By Daniel Martin Varisco | ( MENA Tidningen ) | – –
In 1886, slightly more than a century after the birth of the United States of America, the government of France gave a gift to my country: the iconic Statue of Liberty in New York City’s busy harbor. Less than a decade later my great grandfather saw that shining symbol of freedom on his way from Sicily to make a better life in this great new democratic experiment. Since then millions of immigrants have been welcomed and millions of tourists have witnessed its historic importance. Had the torch on that statue been extinguished, I would not be here, nor would millions of others who are proud to be American.
Today the Statue of Liberty has been branded with a “No Trespassing” sign by a statute against liberty signed by executive disorder from the pen of President Donald J. Trump. If you are coming from Iraq, Syria, Iran, Sudan, Libya, Somalia or Yemen, you are now a suspected terrorist by default. You are also assumed to be a terrorist by merely being a Muslim from these countries, although the major terrorist attack on American soil on 9/11 was carried out by extremists from Saudi Arabia, UAE, Egypt and Lebanon; none of these countries are on the list. The attacks in Paris in November, 2015 and Brussels in March, 2016 were done by men with European passports. Omar Mateen, the disturbed Florida security guard, killed 49 and wounded as many in a nightclub shooting, but he was an American citizen of Afghan descent. The important variable is not where someone is from or the mere fact that person is a Muslim, but how and why some individuals in all societies engage in terrorism. Dylaan Roof, who murdered nine members of a black church is as much a terrorist as Omar Mateen. In both cases it was hatred and racism that led to slaughter.
As might be expected, every human rights organization has been quick to condemn this act of vengeance diplomacy. “Trump’s latest executive order is likely to hurt the people most in need: those fleeing violence and terrorism – and on Holocaust Remembrance Day, no less,” noted Grace Meng of Human Rights Watch. Trump’s tone deafness to human rights is not only in curbing immigration of people fleeing terrorism and tyranny, but doing so on a day in which he commemorated the Holocaust in a tweet without mentioning Jews or anti-Semitism.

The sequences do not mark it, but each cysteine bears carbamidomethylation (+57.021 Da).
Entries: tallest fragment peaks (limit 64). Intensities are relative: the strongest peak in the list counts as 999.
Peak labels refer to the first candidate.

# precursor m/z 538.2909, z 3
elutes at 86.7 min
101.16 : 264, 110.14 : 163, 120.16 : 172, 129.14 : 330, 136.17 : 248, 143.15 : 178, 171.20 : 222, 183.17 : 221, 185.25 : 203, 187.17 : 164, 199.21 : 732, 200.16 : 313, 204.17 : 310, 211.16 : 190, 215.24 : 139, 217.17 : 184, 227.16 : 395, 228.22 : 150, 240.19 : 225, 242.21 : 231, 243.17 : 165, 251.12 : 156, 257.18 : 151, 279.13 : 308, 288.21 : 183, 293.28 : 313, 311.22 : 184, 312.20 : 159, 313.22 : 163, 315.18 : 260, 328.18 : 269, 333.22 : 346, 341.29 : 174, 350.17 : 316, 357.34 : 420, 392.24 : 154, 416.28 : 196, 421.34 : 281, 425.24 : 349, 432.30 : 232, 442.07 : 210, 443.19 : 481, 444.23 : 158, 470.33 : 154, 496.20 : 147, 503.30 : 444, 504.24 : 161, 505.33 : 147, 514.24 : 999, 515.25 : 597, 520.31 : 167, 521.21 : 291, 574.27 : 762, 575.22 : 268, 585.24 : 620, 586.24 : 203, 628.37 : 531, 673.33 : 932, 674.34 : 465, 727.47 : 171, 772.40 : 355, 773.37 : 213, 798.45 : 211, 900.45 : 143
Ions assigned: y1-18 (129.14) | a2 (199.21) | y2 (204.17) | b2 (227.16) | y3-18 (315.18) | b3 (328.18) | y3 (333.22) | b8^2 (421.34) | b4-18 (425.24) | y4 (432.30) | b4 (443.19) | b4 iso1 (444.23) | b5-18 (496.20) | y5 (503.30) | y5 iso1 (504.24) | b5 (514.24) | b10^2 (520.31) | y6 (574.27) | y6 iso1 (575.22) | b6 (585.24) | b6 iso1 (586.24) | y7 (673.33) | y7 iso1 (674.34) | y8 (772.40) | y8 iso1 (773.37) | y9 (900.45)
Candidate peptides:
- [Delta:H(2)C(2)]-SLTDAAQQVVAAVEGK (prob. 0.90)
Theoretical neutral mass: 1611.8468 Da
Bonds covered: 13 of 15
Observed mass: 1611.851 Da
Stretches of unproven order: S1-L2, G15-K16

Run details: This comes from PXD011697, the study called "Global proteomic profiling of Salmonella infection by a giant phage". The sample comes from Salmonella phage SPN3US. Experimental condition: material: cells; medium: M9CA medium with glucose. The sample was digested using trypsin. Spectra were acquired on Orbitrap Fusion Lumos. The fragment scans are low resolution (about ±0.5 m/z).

By singling out Muslims as targets and claiming that Christians from the region will be welcomed, Trump and his alt-right cronies ignore the fact that the vast number of terrorist attacks are by Muslims killing fellow Muslims. ISIS has killed thousands of fellow Muslims who happen to be Shi’a; the war in Syria pits Sunni jihadi groups against the minority Alawis and President Asad; the proxy war led by Saudi Arabia’s bombing campaign in Yemen has resulted in thousands more, including women and children. Terrorism is global and cannot be stopped by draconian visa requirements, just as building a not-so-great-wall-of-Mexico will not prevent illegal immigration into the United States. Billions of dollars will be wasted on boondoggles rather than invested in the aid and diplomacy needed to undo the damage inflicted in the Middle East by years of foreign intervention and support for ruthless dictators.
There is no little irony in the propagandic hyperbole of this order. We read that “In addition, the United States should not admit those who engage in acts of bigotry or hatred (including “honor” killings, other forms of violence against women, or the persecution of those who practice religions different from their own) or those who would oppress Americans of any race, gender, or sexual orientation.” Yet it is precisely those Americans who routinely engage in acts of bigotry or hatred, especially against race (African Americans), gender (women) and sexual orientation (LGBT) that filled the basket of deplorables voting for Trump. Nationality no more defines bigotry than ethnicity or so-called “race.”
The founding fathers, who fought against tyranny, fought for a country where liberty would be paramount. We would do well to remember the words of Thomas Paine, who advocated an age of reason: “O! ye that love mankind! Ye that dare oppose not only tyranny but the tyrant, stand forth! Every spot of the Old World is overrun with oppression. Freedom hath been hunted round the globe. Asia and Africa have long expelled her. Europe regards her like a stranger and England hath given her warning to depart. O! receive the fugitive and prepare in time an asylum for mankind.”
Daniel Martin Varisco is an anthropologist and historian with 40 years of experience researching and working in Yemen. Current President of the American Institute for Yemeni Studies, Research Professor of Social Sciences at Qatar University and expert advisor to MENA Tidningen.
Reprinted from MENA Tidningen with the author’s permission.